It shouldn’t surprise me that I finished this book laughing through choked-back sobs. But, I did.

What a brilliant, brilliant book.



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On ‘The Uncounted’ by Sara ‘Meg’ Davis

The Uncounted by Sara L.M. Davis

My rating: 5 of 5 stars


In today’s world in particular, there are days when it seems as though we are drowning in information. Too much data. Too much ‘stuff’ to process and make sense of. That feeling is only partially true, however. Across various areas and arenas, we know far too little, particularly when we focus on issues surrounding health and human rights. All too often we take the absence of information or data or evidence as a sign that we may relax a bit.

We desperately need to shift that thinking. The Uncounted, by Sara ‘Meg’ Davis provides a road map for how we may begin to shift our thinking and perspectives in order to adjust how, amongst whom and what we collect data in a relatively simple way, and in a way which may pay huge dividends, particularly amongst those most in need and previously most neglected in policy planning and financing.

‘The Uncounted’ is a fantastic read, one which profoundly challenges the notion that in the absence of information or evidence we don’t need to worry about issue X. That is, if we carefully examine those variables for which we have no data or evidence, perhaps upon digging deeper and enlisting assistance from those more acutely and intimately aware than we are, we will find previously hidden information and data. And, that data and information are likely to radically shift how we design programmes or policies on various issues. We will no longer be able to simply dismiss an issue as unproblematic. Quite simply, ‘The Uncounted’ provides a profound argument for carefully considering how we examine and apply the absence of evidence as an indicator.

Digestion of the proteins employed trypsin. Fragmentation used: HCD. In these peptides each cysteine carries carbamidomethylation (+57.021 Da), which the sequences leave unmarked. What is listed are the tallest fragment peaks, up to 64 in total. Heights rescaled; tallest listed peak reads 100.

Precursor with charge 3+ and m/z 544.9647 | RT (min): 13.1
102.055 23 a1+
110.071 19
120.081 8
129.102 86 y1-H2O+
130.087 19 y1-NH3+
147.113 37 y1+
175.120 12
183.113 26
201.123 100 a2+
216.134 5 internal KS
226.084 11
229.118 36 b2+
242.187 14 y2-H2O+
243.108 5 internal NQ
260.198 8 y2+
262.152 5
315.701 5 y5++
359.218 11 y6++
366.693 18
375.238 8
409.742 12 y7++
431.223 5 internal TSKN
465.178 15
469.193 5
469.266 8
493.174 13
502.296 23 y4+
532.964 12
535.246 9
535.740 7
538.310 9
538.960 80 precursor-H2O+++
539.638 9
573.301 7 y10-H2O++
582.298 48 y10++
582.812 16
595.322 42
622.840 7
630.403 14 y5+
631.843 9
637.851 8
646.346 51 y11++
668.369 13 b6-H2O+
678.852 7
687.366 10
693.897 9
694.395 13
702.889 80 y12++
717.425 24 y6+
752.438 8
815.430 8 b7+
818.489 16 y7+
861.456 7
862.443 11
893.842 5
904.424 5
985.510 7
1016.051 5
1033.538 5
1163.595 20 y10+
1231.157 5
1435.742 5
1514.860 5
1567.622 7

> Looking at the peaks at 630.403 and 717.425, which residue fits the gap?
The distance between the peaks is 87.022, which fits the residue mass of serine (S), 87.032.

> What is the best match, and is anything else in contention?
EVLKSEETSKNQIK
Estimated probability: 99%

‘The Uncounted’ is rich in ethnographic descriptions, documenting the various assumptions made by multilateral agencies charged with dispersing funding to and establishing guidelines for countries in how they respond to HIV, tuberculosis and malaria (e.g., The Global Fund to Fight AIDS, TB and Malaria, UNAIDS, WHO, PEPFAR, etc) and local-level agencies and individuals best situated to argue for expanding programmes and funding schemes within communities. For those unfamiliar with such agencies, Dr Davis disentangles these various personalities and agencies rather neatly, making it clear who does what and whose voice is perhaps most necessary in deciding upon programmes and policies to address HIV in particular. Following the progress and steps necessary to count the uncounted within the Caribbean region provides evidence for how we can begin to shift our thinking and truly ensure full inclusion of all individuals affected by HIV and specifically those least likely to date to receive crucial services and support.